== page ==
Thomas Stephen Szasz, 1920 – 2012

“I am probably the only psychiatrist in the world whose hands are clean,” Szasz told the newspaper. “I have never committed anyone. I have never given electric shock. I have never, ever, given drugs to a mental patient.”

~Update: Thomas Szasz, Manlius psychiatrist who disputed existence of mental illness, dies at 92, John Mariani, Wednesday, September 12, 2012, The Post-Standard, Saracuse, New York.

Saturday Morning I saw the close of the historic 30th Anniversary Nation Association for Rights Protection and Advocacy (NARPA) conference in Cincinnati. The grand finale of this event was a rousing and invigorating talk by Bruce Levine lambasting corruption in psychiatry, and in his own profession of psychology. He was, in fact, calling for the abolition of the profession of psychiatry on the grounds of the extent to which it was contaminated by that corruption.

Sometime during the evening of the same day, a giant among giants as far as critics of mainstream psychiatry go, Dr. Thomas Stephen Szasz, passed away.

I flew back to Florida from Ohio on Sunday, September the 9th.

On the afternoon of Monday September 10th, during a teleconference, on a facebook page I ran across a report of Dr. Szasz passing. I immediately made mention of this comment to the people who were taking part in this teleconference. We did a quick Google news search, and decided it was probably nothing more than an internet rumor. There was nothing in Google news to indicate that he had died. Dr. Szasz, although 92 years of age, had just last year presented to an enthusiastic crowd at the International Society for Ethical Psychology & Psychiatry (ISEPP) conference in Los Angeles.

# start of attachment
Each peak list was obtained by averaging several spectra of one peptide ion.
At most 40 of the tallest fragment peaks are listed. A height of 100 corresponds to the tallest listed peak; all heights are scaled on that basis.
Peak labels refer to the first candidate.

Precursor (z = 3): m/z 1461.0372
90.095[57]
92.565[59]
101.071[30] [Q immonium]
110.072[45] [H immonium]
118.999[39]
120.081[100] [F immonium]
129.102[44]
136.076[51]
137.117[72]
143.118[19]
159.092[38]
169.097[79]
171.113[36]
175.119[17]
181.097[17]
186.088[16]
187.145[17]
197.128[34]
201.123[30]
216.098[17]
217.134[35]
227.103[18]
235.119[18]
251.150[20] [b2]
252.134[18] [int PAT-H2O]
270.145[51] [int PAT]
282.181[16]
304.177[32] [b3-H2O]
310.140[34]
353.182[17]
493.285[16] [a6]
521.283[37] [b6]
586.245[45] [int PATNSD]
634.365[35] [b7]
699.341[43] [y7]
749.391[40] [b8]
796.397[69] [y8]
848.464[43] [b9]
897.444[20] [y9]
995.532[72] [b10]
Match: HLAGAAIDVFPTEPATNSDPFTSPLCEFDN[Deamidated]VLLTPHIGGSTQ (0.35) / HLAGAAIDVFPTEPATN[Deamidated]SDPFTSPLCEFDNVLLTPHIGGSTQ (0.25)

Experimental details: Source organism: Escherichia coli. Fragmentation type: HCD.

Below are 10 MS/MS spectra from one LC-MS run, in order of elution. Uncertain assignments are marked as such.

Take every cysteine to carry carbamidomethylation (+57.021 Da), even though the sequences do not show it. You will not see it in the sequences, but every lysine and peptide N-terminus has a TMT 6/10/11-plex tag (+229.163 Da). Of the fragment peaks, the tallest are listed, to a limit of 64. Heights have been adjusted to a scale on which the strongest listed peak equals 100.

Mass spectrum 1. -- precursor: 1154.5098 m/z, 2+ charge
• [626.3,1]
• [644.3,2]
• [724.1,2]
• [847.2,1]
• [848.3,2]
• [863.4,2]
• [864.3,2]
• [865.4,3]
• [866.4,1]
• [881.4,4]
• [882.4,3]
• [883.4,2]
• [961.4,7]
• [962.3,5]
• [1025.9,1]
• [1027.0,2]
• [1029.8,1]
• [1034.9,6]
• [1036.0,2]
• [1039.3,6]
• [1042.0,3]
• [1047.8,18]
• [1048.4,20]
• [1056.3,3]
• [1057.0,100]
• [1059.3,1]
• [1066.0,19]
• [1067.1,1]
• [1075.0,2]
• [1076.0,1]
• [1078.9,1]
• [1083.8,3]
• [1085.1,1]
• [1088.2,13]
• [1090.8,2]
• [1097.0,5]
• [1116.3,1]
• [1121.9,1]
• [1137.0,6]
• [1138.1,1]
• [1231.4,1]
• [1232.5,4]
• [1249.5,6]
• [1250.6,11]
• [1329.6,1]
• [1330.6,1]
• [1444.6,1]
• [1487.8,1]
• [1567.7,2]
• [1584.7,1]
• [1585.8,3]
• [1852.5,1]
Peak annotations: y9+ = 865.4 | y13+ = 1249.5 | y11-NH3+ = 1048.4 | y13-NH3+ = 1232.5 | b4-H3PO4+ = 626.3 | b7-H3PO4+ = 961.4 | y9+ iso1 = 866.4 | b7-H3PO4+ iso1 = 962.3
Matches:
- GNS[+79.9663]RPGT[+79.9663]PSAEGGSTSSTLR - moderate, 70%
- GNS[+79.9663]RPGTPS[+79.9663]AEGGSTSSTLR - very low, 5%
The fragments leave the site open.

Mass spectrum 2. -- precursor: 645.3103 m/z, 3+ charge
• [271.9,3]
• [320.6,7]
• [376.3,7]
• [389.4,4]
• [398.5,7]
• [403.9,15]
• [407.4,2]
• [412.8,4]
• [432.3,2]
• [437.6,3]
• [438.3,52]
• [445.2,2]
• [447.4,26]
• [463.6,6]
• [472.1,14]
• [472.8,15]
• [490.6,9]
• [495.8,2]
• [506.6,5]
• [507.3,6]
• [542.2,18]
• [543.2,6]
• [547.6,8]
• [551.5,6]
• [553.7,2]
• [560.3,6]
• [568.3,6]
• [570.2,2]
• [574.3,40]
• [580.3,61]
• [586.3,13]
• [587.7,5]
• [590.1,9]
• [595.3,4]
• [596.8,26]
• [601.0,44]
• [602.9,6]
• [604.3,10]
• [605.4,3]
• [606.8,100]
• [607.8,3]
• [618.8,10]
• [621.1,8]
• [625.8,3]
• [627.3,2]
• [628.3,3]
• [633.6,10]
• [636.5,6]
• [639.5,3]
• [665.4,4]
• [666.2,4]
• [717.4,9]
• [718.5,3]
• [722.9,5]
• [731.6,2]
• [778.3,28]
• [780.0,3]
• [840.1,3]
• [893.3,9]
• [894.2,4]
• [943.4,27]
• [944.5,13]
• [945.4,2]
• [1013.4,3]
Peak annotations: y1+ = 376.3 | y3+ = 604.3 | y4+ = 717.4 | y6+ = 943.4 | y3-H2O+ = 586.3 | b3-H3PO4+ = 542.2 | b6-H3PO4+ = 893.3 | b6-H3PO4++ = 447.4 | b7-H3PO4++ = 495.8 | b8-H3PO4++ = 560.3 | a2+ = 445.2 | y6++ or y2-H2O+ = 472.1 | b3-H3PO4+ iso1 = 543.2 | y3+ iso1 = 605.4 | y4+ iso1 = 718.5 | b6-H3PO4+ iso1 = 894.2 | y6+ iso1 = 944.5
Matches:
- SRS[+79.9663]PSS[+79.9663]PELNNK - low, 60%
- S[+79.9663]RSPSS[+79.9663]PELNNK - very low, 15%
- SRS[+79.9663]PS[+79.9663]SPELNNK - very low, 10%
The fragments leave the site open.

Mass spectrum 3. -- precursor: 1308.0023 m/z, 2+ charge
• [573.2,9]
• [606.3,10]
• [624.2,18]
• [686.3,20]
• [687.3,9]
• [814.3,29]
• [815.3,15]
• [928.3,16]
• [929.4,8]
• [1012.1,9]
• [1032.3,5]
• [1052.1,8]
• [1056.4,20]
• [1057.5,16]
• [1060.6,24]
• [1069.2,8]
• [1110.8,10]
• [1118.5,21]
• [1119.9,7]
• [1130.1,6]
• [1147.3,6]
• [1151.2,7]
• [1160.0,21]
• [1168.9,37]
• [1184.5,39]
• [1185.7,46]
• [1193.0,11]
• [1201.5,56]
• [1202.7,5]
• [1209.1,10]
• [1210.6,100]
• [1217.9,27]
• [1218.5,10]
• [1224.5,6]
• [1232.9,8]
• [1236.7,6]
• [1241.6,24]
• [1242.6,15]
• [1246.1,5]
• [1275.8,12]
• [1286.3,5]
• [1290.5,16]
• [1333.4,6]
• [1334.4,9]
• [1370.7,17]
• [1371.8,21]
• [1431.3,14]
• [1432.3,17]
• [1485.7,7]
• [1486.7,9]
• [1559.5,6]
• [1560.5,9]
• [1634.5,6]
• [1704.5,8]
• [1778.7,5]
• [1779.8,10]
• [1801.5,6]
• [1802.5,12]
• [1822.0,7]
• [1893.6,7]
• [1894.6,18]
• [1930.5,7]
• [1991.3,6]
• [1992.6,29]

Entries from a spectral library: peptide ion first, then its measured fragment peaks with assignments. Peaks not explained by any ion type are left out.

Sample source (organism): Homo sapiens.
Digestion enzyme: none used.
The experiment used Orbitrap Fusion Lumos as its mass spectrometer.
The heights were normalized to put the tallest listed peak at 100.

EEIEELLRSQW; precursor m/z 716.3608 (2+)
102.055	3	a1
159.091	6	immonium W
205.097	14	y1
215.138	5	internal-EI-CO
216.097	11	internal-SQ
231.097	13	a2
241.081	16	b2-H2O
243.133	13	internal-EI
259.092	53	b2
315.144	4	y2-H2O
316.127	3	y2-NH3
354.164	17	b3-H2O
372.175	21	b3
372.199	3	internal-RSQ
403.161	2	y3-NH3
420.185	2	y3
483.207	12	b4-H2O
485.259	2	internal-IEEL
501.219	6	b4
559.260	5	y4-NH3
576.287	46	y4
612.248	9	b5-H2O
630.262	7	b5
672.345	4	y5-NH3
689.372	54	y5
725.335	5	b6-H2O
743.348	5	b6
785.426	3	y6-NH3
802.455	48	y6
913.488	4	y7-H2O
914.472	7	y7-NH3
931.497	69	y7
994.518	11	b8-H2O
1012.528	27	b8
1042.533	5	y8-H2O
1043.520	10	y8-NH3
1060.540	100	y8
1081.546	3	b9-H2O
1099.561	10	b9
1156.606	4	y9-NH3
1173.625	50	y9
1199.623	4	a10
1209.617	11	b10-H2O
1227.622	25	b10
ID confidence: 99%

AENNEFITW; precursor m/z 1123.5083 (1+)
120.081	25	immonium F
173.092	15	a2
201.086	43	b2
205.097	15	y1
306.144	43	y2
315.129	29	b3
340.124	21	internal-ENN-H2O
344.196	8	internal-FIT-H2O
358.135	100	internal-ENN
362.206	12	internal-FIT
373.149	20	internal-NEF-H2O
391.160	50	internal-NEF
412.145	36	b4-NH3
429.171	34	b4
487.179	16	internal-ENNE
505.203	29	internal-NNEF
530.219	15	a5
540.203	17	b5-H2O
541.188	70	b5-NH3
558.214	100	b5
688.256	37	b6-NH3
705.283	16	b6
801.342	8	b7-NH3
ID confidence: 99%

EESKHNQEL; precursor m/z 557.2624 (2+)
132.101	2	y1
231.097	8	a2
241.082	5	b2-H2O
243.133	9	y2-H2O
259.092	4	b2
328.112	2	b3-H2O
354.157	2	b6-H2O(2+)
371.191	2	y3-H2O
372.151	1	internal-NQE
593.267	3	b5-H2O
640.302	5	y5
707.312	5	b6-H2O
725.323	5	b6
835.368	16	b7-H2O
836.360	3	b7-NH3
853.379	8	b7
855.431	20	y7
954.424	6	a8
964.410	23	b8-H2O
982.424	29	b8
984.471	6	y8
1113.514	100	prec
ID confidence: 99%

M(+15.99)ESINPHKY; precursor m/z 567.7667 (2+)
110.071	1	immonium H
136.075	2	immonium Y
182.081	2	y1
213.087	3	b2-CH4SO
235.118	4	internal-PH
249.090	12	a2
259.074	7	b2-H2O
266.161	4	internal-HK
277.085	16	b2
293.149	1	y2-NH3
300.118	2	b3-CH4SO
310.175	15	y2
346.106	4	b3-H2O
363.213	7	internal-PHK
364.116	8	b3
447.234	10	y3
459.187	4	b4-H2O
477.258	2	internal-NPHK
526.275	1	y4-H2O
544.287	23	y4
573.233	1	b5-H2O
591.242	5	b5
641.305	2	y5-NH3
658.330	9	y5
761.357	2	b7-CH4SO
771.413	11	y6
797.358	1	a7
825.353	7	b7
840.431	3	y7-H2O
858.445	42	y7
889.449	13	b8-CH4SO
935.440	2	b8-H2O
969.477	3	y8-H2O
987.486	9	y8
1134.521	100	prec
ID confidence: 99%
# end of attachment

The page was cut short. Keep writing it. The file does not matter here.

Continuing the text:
Tuesday I had more than enough reliable reports to conclude that he had expired. First there was an announcement on the ISEPP facebook page, and a link was provided to the article that sparked that announcement.

The New York Times on Wednesday reported on his death with an article that quoted E. Fuller Torrey and Edward Shorter, by no means friends of, nor friendly to, Dr. Szasz and his ideas. Vera Hassner Sharav, president of the Human Alliance For Human Research Protection, uses the occasion to voice his differences in opinion from those expressed by Dr. Szasz rather than emphasizing any places where they might have been in agreement.

Usually when you are remembering a person, you turn to his friends rather than his enemies. Although it is curious that the New York Times should turn to Dr. Szasz’s enemies when remembering him, certainly Dr. Szasz’s legacy neither begins nor ends with the New York Times.

I think it goes without saying that some segments of the mainstream mass media are as corrupt as the psychiatrists they quote. A much more just and balanced appreciation, The Passing of Thomas Szasz, can be found in The New American.

Dr. Szasz’s distinctive voice, and his singular presence, will be sorely missed by many.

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